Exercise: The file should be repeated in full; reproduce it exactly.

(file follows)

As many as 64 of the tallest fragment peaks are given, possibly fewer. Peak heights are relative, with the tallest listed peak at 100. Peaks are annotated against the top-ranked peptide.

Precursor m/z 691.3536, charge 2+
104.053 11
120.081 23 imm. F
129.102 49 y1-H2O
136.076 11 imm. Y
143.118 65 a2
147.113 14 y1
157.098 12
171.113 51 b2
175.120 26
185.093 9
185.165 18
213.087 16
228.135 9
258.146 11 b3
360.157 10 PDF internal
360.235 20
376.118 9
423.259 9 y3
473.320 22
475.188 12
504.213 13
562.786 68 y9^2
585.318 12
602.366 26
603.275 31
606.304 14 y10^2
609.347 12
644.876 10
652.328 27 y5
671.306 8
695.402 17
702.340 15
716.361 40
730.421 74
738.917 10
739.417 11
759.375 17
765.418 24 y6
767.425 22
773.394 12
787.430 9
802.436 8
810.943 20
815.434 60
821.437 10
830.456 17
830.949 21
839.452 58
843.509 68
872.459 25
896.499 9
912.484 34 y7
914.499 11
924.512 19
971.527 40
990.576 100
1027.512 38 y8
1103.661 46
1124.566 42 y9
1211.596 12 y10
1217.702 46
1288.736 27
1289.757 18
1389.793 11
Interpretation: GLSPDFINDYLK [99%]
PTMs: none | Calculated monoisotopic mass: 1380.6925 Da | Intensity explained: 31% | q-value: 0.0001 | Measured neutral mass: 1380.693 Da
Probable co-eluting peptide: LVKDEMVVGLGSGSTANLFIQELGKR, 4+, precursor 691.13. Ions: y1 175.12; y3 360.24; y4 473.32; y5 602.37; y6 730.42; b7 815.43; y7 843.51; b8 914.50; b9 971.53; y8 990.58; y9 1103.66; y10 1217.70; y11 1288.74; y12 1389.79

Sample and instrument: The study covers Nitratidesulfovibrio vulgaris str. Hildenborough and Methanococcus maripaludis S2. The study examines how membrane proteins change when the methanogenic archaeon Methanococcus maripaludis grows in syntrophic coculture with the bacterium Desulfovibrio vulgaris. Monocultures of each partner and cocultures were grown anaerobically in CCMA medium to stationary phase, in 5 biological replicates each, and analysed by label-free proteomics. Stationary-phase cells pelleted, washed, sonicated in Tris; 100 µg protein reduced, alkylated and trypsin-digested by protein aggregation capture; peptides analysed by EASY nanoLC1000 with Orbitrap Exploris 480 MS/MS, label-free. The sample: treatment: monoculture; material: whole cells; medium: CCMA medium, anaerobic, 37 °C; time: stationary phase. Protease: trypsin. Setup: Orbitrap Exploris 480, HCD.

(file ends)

As many as 64 of the tallest fragment peaks are given, possibly fewer. Peak heights are relative, with the tallest listed peak at 100. Peaks are annotated against the top-ranked peptide.

Precursor m/z 691.3536, charge 2+
104.053 11
120.081 23 imm. F
129.102 49 y1-H2O
136.076 11 imm. Y
143.118 65 a2
147.113 14 y1
157.098 12
171.113 51 b2
175.120 26
185.093 9
185.165 18
213.087 16
228.135 9
258.146 11 b3
360.157 10 PDF internal
360.235 20
376.118 9
423.259 9 y3
473.320 22
475.188 12
504.213 13
562.786 68 y9^2
585.318 12
602.366 26
603.275 31
606.304 14 y10^2
609.347 12
644.876 10
652.328 27 y5
671.306 8
695.402 17
702.340 15
716.361 40
730.421 74
738.917 10
739.417 11
759.375 17
765.418 24 y6
767.425 22
773.394 12
787.430 9
802.436 8
810.943 20
815.434 60
821.437 10
830.456 17
830.949 21
839.452 58
843.509 68
872.459 25
896.499 9
912.484 34 y7
914.499 11
924.512 19
971.527 40
990.576 100
1027.512 38 y8
1103.661 46
1124.566 42 y9
1211.596 12 y10
1217.702 46
1288.736 27
1289.757 18
1389.793 11
Interpretation: GLSPDFINDYLK [99%]
PTMs: none | Calculated monoisotopic mass: 1380.6925 Da | Intensity explained: 31% | q-value: 0.0001 | Measured neutral mass: 1380.693 Da
Probable co-eluting peptide: LVKDEMVVGLGSGSTANLFIQELGKR, 4+, precursor 691.13. Ions: y1 175.12; y3 360.24; y4 473.32; y5 602.37; y6 730.42; b7 815.43; y7 843.51; b8 914.50; b9 971.53; y8 990.58; y9 1103.66; y10 1217.70; y11 1288.74; y12 1389.79

Sample and instrument: The study covers Nitratidesulfovibrio vulgaris str. Hildenborough and Methanococcus maripaludis S2. The study examines how membrane proteins change when the methanogenic archaeon Methanococcus maripaludis grows in syntrophic coculture with the bacterium Desulfovibrio vulgaris. Monocultures of each partner and cocultures were grown anaerobically in CCMA medium to stationary phase, in 5 biological replicates each, and analysed by label-free proteomics. Stationary-phase cells pelleted, washed, sonicated in Tris; 100 µg protein reduced, alkylated and trypsin-digested by protein aggregation capture; peptides analysed by EASY nanoLC1000 with Orbitrap Exploris 480 MS/MS, label-free. The sample: treatment: monoculture; material: whole cells; medium: CCMA medium, anaerobic, 37 °C; time: stationary phase. Protease: trypsin. Setup: Orbitrap Exploris 480, HCD.